• Linux Distribution
  • python3
  • A Shell Interface

My Setup:

  • Debian GNU/Linux and Arch Linux
  • python3
  • BASH

During multiple examples , I have shown an import keyword that imports a module into the code. Modules are separate files that have their own functions in them. There may come a time where you may want or need to clean your code and separate functionality into different files. For this, you can import and use the functions. Creating a module is simple. In the next example, I will create a file called, and add function definitions to it:

def add(x, y):
    return x + y

def sub(x, y):
    return x - y

def mult(x, y):
    return x * y

def divide(x, y):
    if y == 0 :
        return "N/A"
        return x/y

Next I will create another file called

import operate

firstInt = int(input("Insert the first number: "))
secondInt = int(input("Insert the second number: "))

#use the module name, the dot operator, and then the function name
print("Adding the two : " , operate.add(firstInt,secondInt))

Finally , I will call it within the interpreter:

clim@debian:~/Desktop/tests/pytests/modules$ python3
Insert the first number: 15
Insert the second number: 35
Adding the two :  50

You can also use an alias for your module by doing the following:

import operate as op

#to use:

You can also directly import and use without needing the module name by importing the function or variable specifically.

from operate import add

#use as normal

Python provides several modules that we will be going over in the future. You can also find a list at:

Python Project : Temperature converter

In my other tutorial series, i create a temperature converter to show the logical steps to create a program. To start off, let us define some parameters. The program will take in either a -c or -f to determine the temperature you would want to convert it to. For example, if you want to convert a Fahrenheit temperature to Celsius, you would use the -c flag. For example :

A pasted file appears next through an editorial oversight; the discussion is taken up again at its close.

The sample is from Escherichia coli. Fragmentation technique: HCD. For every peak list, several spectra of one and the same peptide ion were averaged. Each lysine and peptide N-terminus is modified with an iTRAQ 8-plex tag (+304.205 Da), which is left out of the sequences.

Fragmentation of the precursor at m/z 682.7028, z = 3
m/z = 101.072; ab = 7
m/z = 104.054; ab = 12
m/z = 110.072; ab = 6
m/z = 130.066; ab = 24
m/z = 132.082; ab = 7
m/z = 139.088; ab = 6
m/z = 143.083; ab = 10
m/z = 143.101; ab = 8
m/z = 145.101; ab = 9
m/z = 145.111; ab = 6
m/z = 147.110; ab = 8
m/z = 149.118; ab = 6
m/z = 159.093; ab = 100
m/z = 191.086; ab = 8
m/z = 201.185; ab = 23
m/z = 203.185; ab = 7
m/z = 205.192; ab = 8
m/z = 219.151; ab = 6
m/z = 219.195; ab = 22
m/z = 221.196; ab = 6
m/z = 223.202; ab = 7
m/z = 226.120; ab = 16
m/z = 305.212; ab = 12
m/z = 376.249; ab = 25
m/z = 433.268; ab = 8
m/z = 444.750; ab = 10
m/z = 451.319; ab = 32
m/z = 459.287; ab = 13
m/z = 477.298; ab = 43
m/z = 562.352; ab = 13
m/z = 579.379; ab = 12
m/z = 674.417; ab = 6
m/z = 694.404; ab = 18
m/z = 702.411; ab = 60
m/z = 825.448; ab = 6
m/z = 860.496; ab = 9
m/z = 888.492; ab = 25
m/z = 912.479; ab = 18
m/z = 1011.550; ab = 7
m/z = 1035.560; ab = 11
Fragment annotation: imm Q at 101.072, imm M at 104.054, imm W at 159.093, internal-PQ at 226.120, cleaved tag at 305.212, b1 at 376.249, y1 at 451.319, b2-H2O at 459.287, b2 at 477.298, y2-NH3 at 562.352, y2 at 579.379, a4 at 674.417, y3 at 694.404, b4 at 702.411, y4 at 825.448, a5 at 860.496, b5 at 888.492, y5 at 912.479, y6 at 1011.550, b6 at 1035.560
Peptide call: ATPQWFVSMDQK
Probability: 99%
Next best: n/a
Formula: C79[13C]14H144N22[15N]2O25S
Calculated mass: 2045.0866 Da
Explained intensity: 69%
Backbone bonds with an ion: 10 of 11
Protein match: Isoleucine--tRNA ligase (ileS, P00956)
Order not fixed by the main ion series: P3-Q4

[clim@archnet:~/Desktop/cspcsite/PythonTutorials/examples/3]$ python -c TEMP_IN_FAHRENHEIT

In order to accomplish this, we will include the sys module. This will allow us to parse arguments that are passed in from the command line (the -c and temperature). There are multiple ways this program can be accomplished. For example, I could just write it all in one block and execute the code, but I want the code to look a bit more organized, so I am going to create 2 functions that will handle the conversions for each temperature type, and then just print the variable that it returns depending on the type flag.

#import the sys module
import sys

#helper functions
def printUsage():
	print("Usage:\npython3 [FLAG] [TEMP]")
	print("\t\t-c : convert to Celsius")
	print("\t\t-f : convert to Fahrenheit")

def toCelsius(fahrenheit):
	celsius = (fahrenheit - 32) * 5/9
	return celsius

def toFahrenheit(celsius):
	fahrenheit = (celsius * 9/5) + 32
	return fahrenheit

#main function

#sys.argv[0] is the name of the python script
#we will use sys.argv[1] and sys.argv[2]

if len(sys.argv) < 2:

	if conversion == '-c':
		print(" {} Fahrenheit is {} Celsius".format(temp,toCelsius(temp)))
	elif conversion == '-f':
		print(" {} Celsius is {} Fahrenheit".format(temp,toFahrenheit(temp)))
[clim@archnet:~/Desktop/cspcsite/PythonTutorials/examples/6]$ python3
python3 [FLAG] [TEMP]
		-c : convert to Celsius
		-f : convert to Fahrenheit
[clim@archnet:~/Desktop/cspcsite/PythonTutorials/examples/6]$ python3 -c 100
 100.0 Fahrenheit is 37.77777777777778 Celsius
[clim@archnet:~/Desktop/cspcsite/PythonTutorials/examples/6]$ python3 -f 37.77777777777
 37.77777777777 Celsius is 99.99999999998599 Fahrenheit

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